Foreign policy is ultimately about war and peace. Countries which pursue strong foreign policies need armies and navies to defend them. The politicians who decide and pursue the foreign policy need to carry their whole country with them if their policy entails taking up arms. Sending our military personnel into conflict requires the loyalty and consent of the public in a democracy.
That is why I do not want the EU to have a foreign policy. I am pleased to say that Baroness Ashton cannot yet command armies and navies. The EU’s foreign policy only has force behind it if the main military powers in the EU are prepared to commit their forces. The danger in the current situation is that the EU will become more and more assertive in foreign policy until the point is reached where member states will be expected to commit forces to support their policy or correct their mistakes. Who then will want to fight for a cause which unelected officials in Brussels have pursued, loosely organised by member states who may have disagreed about the policy at the time?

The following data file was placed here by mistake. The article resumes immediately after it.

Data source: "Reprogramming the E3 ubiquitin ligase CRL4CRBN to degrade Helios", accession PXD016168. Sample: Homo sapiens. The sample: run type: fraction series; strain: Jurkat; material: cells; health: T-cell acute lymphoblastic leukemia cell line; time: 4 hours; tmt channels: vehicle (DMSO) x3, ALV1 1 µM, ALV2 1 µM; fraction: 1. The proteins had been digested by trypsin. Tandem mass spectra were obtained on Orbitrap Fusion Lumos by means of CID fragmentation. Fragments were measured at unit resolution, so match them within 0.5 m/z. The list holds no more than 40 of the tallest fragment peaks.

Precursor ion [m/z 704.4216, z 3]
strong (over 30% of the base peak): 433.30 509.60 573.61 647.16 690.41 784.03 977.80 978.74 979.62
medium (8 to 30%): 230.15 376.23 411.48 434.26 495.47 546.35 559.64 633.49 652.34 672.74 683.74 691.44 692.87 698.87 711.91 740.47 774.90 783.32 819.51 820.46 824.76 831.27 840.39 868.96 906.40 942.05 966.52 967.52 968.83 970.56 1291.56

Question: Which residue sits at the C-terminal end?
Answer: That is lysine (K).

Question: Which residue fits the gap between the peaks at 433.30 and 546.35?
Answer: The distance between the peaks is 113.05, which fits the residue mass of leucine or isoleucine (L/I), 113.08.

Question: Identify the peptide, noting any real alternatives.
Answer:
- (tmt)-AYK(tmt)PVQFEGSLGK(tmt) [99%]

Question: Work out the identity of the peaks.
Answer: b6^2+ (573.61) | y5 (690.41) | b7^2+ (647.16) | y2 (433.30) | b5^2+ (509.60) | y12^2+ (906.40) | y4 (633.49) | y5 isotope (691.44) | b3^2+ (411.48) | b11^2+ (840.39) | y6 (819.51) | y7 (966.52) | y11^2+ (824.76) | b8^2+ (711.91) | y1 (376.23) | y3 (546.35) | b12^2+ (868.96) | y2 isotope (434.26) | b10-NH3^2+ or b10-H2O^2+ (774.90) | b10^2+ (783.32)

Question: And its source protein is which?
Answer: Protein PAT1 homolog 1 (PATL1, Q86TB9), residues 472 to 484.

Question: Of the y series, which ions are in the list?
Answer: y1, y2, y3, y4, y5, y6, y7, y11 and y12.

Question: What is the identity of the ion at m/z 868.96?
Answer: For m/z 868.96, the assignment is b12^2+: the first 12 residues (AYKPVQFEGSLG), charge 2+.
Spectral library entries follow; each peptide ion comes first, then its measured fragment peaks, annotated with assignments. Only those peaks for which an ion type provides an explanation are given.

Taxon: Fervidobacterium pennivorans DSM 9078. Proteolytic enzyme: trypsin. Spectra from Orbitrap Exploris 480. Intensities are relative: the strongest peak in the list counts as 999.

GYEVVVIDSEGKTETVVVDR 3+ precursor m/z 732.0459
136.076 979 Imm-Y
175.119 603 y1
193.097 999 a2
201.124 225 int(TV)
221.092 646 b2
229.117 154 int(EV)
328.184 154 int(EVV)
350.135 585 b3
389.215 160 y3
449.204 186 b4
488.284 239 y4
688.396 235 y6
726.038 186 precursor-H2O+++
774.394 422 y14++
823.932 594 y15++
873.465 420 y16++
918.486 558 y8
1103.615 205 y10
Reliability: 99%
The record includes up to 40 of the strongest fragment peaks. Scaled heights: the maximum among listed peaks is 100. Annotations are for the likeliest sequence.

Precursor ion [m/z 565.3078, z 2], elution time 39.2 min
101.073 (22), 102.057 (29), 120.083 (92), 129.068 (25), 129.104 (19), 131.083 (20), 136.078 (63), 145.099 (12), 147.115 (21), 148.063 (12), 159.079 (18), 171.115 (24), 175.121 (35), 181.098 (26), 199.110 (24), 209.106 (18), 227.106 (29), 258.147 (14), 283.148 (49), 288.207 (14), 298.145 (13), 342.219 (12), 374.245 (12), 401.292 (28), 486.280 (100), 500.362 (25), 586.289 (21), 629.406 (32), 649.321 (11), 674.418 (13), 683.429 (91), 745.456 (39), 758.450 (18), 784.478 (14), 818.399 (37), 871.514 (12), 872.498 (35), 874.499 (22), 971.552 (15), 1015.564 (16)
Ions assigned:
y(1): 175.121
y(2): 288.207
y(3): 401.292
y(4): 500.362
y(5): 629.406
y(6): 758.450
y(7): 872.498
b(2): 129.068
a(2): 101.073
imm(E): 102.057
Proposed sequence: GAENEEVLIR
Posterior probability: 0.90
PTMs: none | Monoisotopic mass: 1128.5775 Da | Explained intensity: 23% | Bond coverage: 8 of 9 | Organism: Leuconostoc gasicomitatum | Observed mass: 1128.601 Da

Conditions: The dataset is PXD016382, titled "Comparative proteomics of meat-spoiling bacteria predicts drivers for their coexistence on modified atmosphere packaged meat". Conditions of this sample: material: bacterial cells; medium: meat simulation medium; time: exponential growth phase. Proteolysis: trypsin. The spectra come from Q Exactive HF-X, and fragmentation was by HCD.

Let us take the case of EU policy towards the Ukraine. Many people in the UK and doubtless elsewhere in the EU think the EU overreached itself by supporting the uprising against an unpleasant elected President. The EU pushed for a wide ranging Association Agreement between the Ukraine and the EU in a way which was bound to provoke Russia. The result of the EU’s rash action was entirely predictable. Russia had the force, the EU had none in the area, so the Crimea was taken over easily by Russia. Many people in the Crimea were willing supporters of this move, as they had been alarmed by the pro EU Ukrainian interim government’s stated wish to ban Russian as an official language in the Ukraine, before that idea was withdrawn. The EU now complains about how it was done after the event. Why wasn’t it able to foresee the likely outcome before it blundered in?
Maintaining support for our armed forces and committing them where there is agreement about the national interest in so doing is a crucial role for a democracy. The UK has shown in recent years that where consent breaks down, as it began to with the war in Iraq, our forces are placed in a difficult position and our democracy strains to adjust. How much more difficult if in future our forces could be expected to pick up the pieces from some crass foreign policy error made by the EU when many UK voters disagreed both with the policy and with the body undertaking it.
I do not detect much willingness to fight for the EU amongst most of my electors. Having a Foreign Policy Supremo and an EU foreign policy is many bridges too far for me. I am afraid that the EU will end up drawing its member states into ill thought through conflicts where there is insufficient loyalty and support for the policy.